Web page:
Car losing water, but I don’t see the leak.

My car is losing water, but I do not see it leaking on the ground. I have to add water each time I drive it. What's wrong with my car?
Experienced mechanics share their insights in answering this question :
Hi and thanks for the question – it is a good one. Modern cooling systems work under different pressures and with so many hoses and auxiliary water pumps it can be hard to find a coolant leak. Factor in that some leaks will not occur when the car is sitting they will leak only when the car is under a load while driving, for example, the water pump. The solution here is to get a qualified mechanic like one from YourMechanic. They will pressure test your cooling system with special equipment and locate the source of your leak. Get it taken care of quickly as possible and in the meantime don’t top the system off with just water be sure and keep antifreeze in the system this will prevent corrosion from building up.

How to Identify and Fix Common car Problems ?

Our sources include academic articles, blog posts, and personal essays from experienced mechanics :

If the coolant level is dropping and there is no external leak evident, then the coolant is probably leaking internally, into the engine. If the car has recently overheated then this could have caused the head gasket to fail. If it has, it could be leaking coolant into the combustion chambers.
If you don`t see any obvious signs of leakage, scan the entire engine compartment; the leak could be coming from somewhere else under the hood. If the smell is stronger inside your vehicle than outside of it, the problem could be inside the heater. Heaters utilize a small radiator-like “core” to heat the cabin air.
It could be a leaking hose or a radiator hole. Solution: Check to see if any coolant is leaking from your hoses. If you find coolant flowing out of the hose(s), replace them. It`s a simple fix if you find coolant leaking from your thermostat.
A radiator cap leak could cause you to lose coolant

This is vital to ensuring that the mix of coolant and water designed can move through the system to cool the engine as needed. If the radiator cap is loose or leaking, this reduces the pressure and makes it harder for coolant to keep the engine from overheating.

A few drops of water leaking from underneath your car is most often a normal occurrence. When it`s uncomfortable outside and you have the A/C on full blast to keep you from melting into a puddle on the sidewalk, your cooling system is working harder than normal.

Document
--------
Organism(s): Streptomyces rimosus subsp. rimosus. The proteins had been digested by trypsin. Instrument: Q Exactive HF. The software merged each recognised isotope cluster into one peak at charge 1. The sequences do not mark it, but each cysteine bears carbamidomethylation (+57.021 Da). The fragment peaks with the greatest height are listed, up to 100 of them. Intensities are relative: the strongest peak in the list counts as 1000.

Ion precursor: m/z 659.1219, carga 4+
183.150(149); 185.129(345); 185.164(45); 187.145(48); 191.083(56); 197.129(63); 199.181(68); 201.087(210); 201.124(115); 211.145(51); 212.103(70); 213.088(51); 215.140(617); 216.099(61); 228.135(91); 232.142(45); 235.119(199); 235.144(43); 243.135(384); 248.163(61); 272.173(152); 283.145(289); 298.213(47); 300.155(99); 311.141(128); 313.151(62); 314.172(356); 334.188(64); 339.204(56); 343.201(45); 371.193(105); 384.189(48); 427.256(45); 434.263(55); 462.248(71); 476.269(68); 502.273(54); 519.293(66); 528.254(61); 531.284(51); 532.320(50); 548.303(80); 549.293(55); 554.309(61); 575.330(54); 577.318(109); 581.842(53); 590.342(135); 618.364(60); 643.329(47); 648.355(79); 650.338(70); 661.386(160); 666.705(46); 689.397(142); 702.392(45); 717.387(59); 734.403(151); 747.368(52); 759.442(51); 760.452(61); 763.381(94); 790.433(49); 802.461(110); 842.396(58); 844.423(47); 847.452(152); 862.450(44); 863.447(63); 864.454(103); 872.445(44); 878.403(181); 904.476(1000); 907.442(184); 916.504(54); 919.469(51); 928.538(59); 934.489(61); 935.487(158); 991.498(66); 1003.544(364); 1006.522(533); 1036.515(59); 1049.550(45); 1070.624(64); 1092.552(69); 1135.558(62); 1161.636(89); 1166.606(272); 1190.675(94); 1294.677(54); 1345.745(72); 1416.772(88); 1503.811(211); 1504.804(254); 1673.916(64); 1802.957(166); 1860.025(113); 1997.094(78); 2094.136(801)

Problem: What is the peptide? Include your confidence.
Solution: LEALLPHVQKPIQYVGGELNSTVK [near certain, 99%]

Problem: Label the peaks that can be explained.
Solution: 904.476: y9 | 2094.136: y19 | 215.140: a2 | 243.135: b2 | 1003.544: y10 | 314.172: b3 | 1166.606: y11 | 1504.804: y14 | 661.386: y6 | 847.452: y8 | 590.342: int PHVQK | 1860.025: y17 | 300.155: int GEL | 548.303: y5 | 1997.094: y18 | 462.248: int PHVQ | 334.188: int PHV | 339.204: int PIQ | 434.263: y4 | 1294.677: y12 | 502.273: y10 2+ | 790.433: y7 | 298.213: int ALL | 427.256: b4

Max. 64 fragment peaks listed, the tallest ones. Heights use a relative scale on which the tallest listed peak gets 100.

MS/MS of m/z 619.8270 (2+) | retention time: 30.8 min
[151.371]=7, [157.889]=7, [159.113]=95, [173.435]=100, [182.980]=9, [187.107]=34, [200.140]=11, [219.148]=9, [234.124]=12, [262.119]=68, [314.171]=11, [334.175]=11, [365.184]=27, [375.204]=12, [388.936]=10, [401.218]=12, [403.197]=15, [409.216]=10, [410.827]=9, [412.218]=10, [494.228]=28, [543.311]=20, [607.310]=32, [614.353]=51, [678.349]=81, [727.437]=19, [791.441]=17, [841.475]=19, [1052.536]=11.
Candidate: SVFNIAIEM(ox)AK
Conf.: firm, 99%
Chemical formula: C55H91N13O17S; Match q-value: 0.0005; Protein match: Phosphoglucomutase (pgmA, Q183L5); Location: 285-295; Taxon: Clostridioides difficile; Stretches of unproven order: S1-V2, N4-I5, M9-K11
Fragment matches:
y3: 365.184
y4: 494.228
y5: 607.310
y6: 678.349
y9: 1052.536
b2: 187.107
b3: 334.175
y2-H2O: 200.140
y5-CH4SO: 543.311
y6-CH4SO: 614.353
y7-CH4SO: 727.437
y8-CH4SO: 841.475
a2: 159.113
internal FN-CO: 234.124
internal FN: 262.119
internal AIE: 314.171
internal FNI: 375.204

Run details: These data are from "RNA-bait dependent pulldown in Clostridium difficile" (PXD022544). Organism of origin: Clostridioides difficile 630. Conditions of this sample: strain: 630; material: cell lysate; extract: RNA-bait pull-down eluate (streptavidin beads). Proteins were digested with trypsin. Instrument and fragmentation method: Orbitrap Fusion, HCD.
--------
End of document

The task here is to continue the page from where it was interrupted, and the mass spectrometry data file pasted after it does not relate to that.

The best way to confirm the source of the leak is to wash the radiator and hoses with water, and then start the engine and look for new signs of coolant.
Coolant Leaks

Oftentimes when the thermostat fails, it remains in its closed position. As the engine overheats, coolant will overflow out of the thermostat housing. This means that coolant leaking out of your engine could be a sign that your thermostat has gone bad.

Generally speaking, the operation of the AC system should not create a coolant leak to occur, as coolant does not flow through the AC unit in any capacity. However, an engine will “work harder” when the AC is on, so smaller leaks may increase in volume when this occurs.
Corrosion within the radiator is one of the leading reasons that coolant leaks. As the tubes get older and weaker, you may get sediment or debris inside that causes a leak. The sealing gasket between the tank and the radiator can also wear out, and that could lead to a leak.
If the water pump fails, it is unable to circulate the coolant around the engine. It causes the engine to overheat as a consequence. If the engine overheats, it will likely cause additional damage, such as blown head gaskets, cracked cylinder heads, damaged rings, and burnt pistons.
That humidity becomes liquid, so it`s natural that water should be expelled as it drains. But any water draining from your car AC should be a drip, not a waterfall! Any more than a saucer-sized patch is a concern.
The fluid dripping from your car is probably brake fluid. When fresh, brake fluid is light yellow in color but gets darker as it ages. If not maintained, it can even look like a dark brown. If you touch it, you`ll notice its oily, slippery feel.